The leading books on raising bilingual children describe huge advantages to bilingualism such as providing a better understanding of other countries and cultures, significantly improving brain development at an early age, and ensuring an ability to compete and succeed in the job market in an ever-shrinking world.

Yet for every person who supports the idea of their child being fluent in two or more languages, there is another that says it’s not a good thing to do.

Teaching your child to learn two ways of saying every word will confuse them and may even cause language learning delays. They’ll have to be a superstar to learn not one but two quite different languages and it’s a lot of work to succeed in this endeavour, particularly if neither of you are native foreign language speakers. And all this to achieve something that may not even be useful in a career here in Australia.

My gut feeling is that many of these negativities are myths.

A hopeful future

Children are capable of almost anything at a young age so why not put in the hard yards early on with the prospect of a brighter future for them, however distant or unnecessary it might currently seem.

Imagine listening to your developing child parle a little francais with ses amies over Skype, feeling supremely confident that this tiny person has an opportunity-laden life ahead of them because you put in the homework early on and set them on their way. Your teeny tiny ankle biter may develop greater intelligence as a result of your combined early efforts - and their job prospects and career aspirations should flourish

For me, to bring up a bilingual baby is to prepare my newborn for an uncertain global future while giving them every available tool for increased confidence and a deeper awareness of other cultures. An added bonus is that I get to learn something along the way.

And what could be better than that.

What do you think? Is there any point in raising a bilingual baby or child? Have you tried to? Is it all about future career prospects?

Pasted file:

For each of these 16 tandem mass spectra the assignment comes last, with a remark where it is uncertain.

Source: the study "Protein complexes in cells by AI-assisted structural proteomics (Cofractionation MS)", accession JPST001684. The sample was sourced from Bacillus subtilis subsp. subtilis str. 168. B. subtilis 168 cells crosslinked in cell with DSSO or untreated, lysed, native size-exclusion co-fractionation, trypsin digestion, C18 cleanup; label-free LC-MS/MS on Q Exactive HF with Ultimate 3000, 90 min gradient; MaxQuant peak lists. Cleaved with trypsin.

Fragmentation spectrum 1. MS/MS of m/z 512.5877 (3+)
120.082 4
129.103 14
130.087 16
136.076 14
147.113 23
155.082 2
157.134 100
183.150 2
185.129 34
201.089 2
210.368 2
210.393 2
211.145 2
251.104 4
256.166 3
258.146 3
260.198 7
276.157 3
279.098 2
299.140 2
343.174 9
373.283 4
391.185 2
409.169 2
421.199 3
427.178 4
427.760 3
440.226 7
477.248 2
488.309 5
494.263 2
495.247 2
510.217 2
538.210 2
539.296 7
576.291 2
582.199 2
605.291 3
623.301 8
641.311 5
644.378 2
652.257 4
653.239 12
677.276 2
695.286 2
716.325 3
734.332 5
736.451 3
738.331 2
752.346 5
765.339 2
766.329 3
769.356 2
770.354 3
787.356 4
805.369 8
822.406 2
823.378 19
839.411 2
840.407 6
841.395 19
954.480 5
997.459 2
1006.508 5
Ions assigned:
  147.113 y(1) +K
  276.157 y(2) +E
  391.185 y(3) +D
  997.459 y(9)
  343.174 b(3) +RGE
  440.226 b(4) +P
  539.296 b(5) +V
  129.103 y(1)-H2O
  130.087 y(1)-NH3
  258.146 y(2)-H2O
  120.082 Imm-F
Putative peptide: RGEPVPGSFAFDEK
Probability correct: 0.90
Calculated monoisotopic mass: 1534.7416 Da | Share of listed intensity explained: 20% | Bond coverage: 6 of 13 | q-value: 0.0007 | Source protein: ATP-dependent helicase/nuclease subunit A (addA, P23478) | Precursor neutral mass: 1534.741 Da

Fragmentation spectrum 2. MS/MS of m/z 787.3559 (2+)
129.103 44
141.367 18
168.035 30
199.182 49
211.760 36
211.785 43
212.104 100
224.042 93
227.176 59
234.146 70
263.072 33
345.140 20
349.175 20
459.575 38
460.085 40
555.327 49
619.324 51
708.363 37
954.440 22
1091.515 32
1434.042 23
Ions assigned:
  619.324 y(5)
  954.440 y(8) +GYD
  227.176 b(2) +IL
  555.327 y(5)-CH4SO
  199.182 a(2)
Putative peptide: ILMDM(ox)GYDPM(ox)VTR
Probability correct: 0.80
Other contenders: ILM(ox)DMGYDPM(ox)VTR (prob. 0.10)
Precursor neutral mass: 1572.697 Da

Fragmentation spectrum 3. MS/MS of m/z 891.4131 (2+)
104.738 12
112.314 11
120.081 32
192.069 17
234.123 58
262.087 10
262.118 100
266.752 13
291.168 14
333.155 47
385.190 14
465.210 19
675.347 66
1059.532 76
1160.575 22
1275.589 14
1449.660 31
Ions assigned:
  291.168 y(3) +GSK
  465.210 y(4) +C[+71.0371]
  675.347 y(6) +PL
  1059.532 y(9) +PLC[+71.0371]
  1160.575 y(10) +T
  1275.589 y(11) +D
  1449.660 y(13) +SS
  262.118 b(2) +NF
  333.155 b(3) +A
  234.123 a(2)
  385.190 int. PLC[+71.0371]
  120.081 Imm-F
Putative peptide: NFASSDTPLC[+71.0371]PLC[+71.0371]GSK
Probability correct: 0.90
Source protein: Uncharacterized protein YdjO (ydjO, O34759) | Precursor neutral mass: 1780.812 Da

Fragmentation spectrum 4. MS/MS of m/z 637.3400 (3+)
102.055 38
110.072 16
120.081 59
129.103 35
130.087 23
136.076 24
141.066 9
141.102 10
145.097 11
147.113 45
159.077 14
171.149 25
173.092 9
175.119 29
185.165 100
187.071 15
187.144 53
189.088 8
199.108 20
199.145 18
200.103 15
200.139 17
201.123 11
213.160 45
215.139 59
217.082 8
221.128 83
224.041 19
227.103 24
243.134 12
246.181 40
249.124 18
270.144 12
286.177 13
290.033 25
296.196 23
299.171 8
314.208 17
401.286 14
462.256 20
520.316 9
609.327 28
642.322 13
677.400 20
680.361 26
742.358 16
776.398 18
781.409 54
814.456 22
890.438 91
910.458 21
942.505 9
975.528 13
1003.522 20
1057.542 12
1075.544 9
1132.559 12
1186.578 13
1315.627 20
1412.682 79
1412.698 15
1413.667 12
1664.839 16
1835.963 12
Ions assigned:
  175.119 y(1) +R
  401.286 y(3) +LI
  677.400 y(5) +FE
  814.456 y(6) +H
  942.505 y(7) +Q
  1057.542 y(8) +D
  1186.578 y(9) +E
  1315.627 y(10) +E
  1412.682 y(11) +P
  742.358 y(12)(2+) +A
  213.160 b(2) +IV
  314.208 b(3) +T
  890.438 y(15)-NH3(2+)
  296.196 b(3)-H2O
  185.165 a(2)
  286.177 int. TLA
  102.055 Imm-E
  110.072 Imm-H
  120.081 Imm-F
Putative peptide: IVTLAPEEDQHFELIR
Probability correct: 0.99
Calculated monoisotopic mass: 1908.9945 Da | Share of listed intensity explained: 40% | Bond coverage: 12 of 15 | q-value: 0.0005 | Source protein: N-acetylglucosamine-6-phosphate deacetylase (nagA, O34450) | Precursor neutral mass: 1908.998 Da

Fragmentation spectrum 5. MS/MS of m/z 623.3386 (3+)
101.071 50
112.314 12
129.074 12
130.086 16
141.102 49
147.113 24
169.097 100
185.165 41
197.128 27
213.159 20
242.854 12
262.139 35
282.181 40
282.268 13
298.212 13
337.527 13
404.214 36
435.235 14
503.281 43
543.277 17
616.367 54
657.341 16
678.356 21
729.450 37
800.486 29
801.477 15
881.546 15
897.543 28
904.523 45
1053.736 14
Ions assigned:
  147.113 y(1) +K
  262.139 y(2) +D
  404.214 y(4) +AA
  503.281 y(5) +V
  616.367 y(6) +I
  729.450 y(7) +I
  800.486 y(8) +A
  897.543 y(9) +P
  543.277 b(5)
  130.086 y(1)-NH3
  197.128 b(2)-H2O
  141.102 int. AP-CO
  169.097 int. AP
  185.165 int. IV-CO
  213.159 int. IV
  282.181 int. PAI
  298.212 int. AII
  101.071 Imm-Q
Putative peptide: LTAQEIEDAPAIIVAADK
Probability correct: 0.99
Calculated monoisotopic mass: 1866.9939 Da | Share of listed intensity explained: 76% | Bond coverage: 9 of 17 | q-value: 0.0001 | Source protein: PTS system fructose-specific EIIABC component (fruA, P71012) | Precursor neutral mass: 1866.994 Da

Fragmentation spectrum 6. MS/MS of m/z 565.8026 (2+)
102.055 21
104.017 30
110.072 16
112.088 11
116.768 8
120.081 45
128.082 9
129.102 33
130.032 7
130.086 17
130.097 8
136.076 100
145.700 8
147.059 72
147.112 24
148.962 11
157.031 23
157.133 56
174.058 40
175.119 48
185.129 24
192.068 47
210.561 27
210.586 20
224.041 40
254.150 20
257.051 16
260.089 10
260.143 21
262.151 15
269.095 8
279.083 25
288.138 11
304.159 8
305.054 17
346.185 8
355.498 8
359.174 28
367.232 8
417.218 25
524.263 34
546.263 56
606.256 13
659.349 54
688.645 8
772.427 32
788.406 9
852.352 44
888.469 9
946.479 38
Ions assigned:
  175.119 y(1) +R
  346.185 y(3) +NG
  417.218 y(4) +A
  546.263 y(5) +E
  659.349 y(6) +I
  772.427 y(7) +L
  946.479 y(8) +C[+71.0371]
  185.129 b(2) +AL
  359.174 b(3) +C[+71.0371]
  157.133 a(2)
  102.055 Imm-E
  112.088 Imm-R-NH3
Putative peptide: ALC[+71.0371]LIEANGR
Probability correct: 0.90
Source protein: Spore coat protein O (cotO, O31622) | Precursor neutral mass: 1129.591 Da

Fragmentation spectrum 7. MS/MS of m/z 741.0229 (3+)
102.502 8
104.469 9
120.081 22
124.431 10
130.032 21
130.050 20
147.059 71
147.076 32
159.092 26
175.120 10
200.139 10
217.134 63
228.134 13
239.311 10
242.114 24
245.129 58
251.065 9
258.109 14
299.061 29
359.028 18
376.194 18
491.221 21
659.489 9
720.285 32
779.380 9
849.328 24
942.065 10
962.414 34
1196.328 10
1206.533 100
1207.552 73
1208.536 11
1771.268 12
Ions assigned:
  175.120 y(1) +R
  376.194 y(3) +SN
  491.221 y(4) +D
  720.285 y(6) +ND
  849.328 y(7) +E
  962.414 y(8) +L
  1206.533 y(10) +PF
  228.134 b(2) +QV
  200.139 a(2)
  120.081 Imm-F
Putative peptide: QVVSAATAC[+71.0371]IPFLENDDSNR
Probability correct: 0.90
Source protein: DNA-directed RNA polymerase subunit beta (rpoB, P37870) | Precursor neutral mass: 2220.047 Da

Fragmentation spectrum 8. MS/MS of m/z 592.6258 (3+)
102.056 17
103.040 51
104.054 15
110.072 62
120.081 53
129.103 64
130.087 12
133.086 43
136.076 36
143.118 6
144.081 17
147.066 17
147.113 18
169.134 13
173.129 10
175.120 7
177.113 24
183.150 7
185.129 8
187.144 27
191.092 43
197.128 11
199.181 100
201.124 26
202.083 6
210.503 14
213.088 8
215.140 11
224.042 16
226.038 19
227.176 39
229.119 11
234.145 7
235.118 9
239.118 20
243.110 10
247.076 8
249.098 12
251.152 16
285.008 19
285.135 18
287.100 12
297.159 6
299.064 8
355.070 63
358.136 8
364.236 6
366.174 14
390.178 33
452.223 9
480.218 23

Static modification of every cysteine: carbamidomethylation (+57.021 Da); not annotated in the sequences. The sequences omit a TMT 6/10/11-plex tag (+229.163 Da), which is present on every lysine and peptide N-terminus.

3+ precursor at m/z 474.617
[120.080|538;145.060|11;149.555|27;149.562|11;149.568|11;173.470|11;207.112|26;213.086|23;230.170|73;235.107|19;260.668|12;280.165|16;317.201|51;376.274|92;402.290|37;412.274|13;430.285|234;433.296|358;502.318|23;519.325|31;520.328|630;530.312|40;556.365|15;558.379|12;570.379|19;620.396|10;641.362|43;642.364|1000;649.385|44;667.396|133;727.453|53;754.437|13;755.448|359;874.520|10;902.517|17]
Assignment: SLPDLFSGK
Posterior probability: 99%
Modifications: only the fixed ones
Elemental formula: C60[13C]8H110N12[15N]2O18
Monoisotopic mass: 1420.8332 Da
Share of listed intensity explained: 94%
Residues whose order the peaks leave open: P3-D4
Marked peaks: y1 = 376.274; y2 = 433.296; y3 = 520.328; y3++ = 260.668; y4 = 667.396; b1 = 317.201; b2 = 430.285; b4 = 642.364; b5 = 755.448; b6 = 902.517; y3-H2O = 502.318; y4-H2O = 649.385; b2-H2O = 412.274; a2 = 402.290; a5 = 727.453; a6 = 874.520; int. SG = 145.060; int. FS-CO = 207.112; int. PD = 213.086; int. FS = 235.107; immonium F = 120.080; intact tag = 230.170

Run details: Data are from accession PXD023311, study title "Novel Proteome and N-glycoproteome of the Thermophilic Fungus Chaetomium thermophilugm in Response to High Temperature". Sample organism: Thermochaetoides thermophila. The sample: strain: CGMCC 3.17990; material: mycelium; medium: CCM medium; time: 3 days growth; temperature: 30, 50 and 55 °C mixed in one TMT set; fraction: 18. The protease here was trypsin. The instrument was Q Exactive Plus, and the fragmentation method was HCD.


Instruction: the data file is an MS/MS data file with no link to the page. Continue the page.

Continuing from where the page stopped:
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Tuesday, 2 October 2012

Love My Neighbourhood

If you read this blog often enough, you’ll know that I’m a big fan of Sydney's Northern Beaches. This short stretch of golden sand beaches and salt water lagoons stole my heart six years ago and I’ve remained here ever since.

Occasional traffic snarls, barefoot bogans and the high cost of living aside, it’s a remarkable little corner of New South Wales offering outstanding natural beauty and idyllic beachside living less than ten kilometres from Australia’s largest city and I'm privileged to call it my home.

So pack your bags, order some travel money, and stock up on the sunscreen because I’m taking you, the reader, on a whirlwind tour of my favourite spots in this beautiful environment that I call home. 

Photo credit: Russell VJ Ward

I’ve written a guest post for a series called I Love My Neighbourhood on the site of Edna Zhou, an American expat currently living in Paris. Edna describes herself as a serial expat travelling the world by living in a different city every year and her blog is proving to be a hit amongst both the expat and Paris community.

In I Love My Neighbourhood, Edna asks expats from across the globe to share the joys of the local life they’ve found in their corner of the world so I was more than happy to oblige.

If you like the sound of exquisite espresso coffee served less than two streets back from the water or if a tour around the picturesque beach village of Avalon takes your fancy, head on over to I Love My Neighbourhood: Sydney’s Northern Beaches right now and enjoy a unique taste of Australian beachside living from the comfort of your very own home.

Have you ever visited Sydney's Northern Beaches? If you had to submit your own entry, what neighbourhood of the world would you love and why?